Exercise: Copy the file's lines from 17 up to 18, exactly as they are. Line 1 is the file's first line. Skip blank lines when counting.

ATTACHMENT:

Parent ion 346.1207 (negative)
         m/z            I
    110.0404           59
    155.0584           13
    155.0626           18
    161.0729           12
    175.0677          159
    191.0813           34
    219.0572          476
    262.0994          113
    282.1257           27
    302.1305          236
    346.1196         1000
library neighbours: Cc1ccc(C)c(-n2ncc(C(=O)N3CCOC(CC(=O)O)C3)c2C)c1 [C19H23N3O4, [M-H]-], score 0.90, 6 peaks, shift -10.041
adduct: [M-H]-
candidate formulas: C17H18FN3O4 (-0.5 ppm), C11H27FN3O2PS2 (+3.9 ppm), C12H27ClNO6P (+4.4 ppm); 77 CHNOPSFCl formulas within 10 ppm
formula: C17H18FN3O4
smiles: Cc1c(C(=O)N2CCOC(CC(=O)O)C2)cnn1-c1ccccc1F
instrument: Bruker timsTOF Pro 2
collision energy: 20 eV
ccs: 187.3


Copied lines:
formula: C17H18FN3O4
smiles: Cc1c(C(=O)N2CCOC(CC(=O)O)C2)cnn1-c1ccccc1F